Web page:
the (he former is, that such of them as live under the restraint of law are thereby prevented from following this natural inclination as far as it would lead them; at the fame time, whenever that restiaint is withdrawn, their fiaturvd barbarity immediately appears.
Os the Indigenous Inhabitants ofbctk parts e/ America.
In their exhibitions of bull-fights for instance, their great pleasuie is to rush at once, to the number of six or tight, against the animal; each of them armed with a long lance pointed with iron, with which they transfix him all at the fame time. No sooner is be brought to the ground by this United assault, than they cut off the muzzle, the tail, and pieces of the Jhighs, which they take a pleasure in devouring, even before the creature be <lead. Always prompt to engage in any act of cruelty, the eagerness and tivacity which they display on such occasions (hew how much they are delighted with them. Hence it is natural to conclude, that if the restraints of law were withdrawn, they would exercise the same cruelties towards men that they now do towards brute**m*!i. What is most marvellous As the whole is, that they are deliberate in all this cruelty, which seems" tp be neither heightened by anger, nor mitigated by compassion; but to be a •tool and uniform system, from which •hey never deviate.
The whole race of American Indians is distinguished by the wunt of beard, and of hair on any part of their person, excepting the head. They are also dislinguislied by thickness of skin sod hardness of fibres, circumstances which probably contribute to that insensibility to bodily pain for which they are remarkable. An instance os •his insensibility occurred .in an Indian Who was under the necessity of submitting to be cut for the stone. This operation, in ordinary cafes, seldom lists abave four or five minutes. UntavouriMe circumstances in his cafe prolonged it to the uncommon, .period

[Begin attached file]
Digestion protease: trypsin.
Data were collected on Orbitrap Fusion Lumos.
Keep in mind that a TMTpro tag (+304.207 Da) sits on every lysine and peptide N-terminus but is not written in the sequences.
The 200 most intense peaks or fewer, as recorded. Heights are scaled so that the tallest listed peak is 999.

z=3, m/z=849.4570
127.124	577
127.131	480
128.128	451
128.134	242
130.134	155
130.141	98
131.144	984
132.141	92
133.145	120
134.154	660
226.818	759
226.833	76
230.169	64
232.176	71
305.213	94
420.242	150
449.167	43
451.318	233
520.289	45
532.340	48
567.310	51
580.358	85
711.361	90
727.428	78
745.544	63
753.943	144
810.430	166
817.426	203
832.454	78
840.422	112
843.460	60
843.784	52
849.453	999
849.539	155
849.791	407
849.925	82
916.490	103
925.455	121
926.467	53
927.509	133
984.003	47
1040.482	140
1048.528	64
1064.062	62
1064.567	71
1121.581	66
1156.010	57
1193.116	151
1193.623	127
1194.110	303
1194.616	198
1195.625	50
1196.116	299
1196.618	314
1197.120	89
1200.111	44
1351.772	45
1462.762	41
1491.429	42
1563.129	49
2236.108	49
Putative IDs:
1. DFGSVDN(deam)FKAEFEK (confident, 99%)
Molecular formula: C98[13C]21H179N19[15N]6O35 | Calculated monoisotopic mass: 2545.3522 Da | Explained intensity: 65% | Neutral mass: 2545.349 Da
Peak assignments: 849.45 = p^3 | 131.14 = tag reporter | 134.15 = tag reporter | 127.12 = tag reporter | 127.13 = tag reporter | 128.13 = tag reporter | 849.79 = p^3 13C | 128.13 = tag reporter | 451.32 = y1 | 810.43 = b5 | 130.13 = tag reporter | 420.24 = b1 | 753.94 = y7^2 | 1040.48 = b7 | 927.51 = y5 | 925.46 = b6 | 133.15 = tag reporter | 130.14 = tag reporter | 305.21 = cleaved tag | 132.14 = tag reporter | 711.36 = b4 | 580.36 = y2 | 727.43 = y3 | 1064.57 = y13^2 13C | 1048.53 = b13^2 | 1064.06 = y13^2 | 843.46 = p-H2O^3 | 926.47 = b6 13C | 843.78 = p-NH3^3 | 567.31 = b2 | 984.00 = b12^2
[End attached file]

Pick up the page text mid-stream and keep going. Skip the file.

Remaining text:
of twenty-seven minutes. Yet all this time the patient gave no tokens of the extreme pain commonly attending this operation: he complained only as a person does who feels some slight uneasiness. At last the stone was extracted. Two days after, he expressed a desire for food, and on the eight day from the operation he quitted his bed, free from pain, although the wound was not yet thoroughly closed* The same want of sensibility is observed in cases of fractures, wounds, and other accidents of a similar nature. In all these cases their cure is easily efsec-r ted, and they seem to suffer less presenl pain than any other race of men* The sculls that have been taken up in their ancient borying-grounds ara of a greater thickness than that bone is commonly found, being from six to seven lines fiom the oatcr to the in» ner superficies. The fame is remarked as to the thickness of theix skins.
• It is natural to infer from hence, that their comparative insensibility to pain is owing to a coarser and stronger organization, than that of other na-. tions. The cafe with which they en« dure the severities of climate is another proof of this. The inhabitant* of the higher parts of Peru live amidst perpetual frost and snow. Although; their clothing i9 very slight, they sup-port this inclement temperature without die least inconvenience. Habit, it is to be confessed, may contribute a good deal to this, but much also is to be ascribed to the compact texture of their skin, which defends them from the impression of cold through their pores.
The northern Indians resemble them in this respect: the utmost rigours of the winter season do not prevent them from following the chace almost naked. It is true, they wear a kind of woollen cloak, or sometimes the skin os a wild hfl«st, upon their shoulders; but besides that it covers only a small pan of their body, it would appear that, they ul'j it.rathex for oœamexrt..